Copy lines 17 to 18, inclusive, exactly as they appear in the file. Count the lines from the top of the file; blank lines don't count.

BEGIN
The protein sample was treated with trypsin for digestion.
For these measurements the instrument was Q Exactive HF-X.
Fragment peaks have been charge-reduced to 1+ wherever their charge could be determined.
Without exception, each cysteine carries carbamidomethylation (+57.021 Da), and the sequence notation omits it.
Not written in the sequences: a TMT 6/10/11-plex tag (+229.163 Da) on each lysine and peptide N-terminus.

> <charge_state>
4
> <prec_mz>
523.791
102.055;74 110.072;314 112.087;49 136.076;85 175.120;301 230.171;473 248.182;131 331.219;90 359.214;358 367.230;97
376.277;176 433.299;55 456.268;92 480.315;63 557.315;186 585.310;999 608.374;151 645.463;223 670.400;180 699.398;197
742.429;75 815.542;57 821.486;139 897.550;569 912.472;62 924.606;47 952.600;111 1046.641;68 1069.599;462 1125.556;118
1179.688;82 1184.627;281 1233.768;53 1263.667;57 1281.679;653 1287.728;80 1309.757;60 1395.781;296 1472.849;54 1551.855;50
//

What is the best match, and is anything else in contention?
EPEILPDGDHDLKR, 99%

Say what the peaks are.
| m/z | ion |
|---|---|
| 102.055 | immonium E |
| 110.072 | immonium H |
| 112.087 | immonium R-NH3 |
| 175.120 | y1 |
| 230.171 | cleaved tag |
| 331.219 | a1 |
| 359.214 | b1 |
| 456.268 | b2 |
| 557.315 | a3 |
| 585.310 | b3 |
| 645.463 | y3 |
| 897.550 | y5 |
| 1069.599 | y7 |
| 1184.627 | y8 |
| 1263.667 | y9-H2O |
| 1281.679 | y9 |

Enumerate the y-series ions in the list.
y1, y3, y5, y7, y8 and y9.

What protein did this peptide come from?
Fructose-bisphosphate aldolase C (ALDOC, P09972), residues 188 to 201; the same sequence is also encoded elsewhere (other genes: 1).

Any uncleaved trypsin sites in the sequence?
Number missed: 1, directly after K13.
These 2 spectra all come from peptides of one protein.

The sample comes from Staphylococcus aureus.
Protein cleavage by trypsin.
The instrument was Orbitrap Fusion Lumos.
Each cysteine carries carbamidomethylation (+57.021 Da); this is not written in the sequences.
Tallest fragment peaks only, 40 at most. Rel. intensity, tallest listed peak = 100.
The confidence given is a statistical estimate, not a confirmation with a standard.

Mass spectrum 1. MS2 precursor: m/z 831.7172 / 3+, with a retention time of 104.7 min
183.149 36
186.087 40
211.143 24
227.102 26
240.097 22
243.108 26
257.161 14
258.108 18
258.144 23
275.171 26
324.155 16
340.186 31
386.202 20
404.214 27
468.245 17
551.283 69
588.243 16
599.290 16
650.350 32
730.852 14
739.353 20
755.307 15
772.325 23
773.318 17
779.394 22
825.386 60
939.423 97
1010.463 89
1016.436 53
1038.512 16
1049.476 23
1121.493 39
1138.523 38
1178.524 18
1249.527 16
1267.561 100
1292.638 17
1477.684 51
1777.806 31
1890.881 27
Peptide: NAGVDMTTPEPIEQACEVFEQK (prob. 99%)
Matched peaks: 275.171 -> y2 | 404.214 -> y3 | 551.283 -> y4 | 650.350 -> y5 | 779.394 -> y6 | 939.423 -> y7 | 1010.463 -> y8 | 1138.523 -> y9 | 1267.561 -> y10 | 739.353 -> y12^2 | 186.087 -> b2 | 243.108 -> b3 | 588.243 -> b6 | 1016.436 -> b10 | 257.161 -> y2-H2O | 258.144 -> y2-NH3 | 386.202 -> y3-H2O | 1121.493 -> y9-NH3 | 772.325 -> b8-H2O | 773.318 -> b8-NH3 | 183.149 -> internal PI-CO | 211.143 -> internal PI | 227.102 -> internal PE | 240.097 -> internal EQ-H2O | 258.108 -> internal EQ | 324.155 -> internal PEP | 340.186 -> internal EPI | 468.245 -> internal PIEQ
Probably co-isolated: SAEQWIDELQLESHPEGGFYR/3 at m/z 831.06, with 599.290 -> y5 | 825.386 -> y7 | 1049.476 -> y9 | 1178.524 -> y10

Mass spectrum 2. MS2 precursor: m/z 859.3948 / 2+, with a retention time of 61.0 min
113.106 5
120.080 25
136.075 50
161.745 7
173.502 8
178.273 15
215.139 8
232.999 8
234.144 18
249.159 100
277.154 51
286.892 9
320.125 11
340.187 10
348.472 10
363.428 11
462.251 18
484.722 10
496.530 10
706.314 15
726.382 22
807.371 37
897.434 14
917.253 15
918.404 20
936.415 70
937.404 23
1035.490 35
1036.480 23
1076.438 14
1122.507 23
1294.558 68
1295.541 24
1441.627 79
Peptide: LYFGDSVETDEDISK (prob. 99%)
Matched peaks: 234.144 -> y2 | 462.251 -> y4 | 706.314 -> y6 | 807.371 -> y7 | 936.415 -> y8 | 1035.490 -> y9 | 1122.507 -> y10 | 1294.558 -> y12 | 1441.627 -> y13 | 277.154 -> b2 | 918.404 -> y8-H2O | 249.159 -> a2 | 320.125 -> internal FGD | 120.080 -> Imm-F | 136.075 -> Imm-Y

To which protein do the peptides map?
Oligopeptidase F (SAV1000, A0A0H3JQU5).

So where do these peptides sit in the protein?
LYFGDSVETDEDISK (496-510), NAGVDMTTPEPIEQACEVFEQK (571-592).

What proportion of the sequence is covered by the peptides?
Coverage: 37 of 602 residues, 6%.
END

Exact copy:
Say what the peaks are.
| m/z | ion |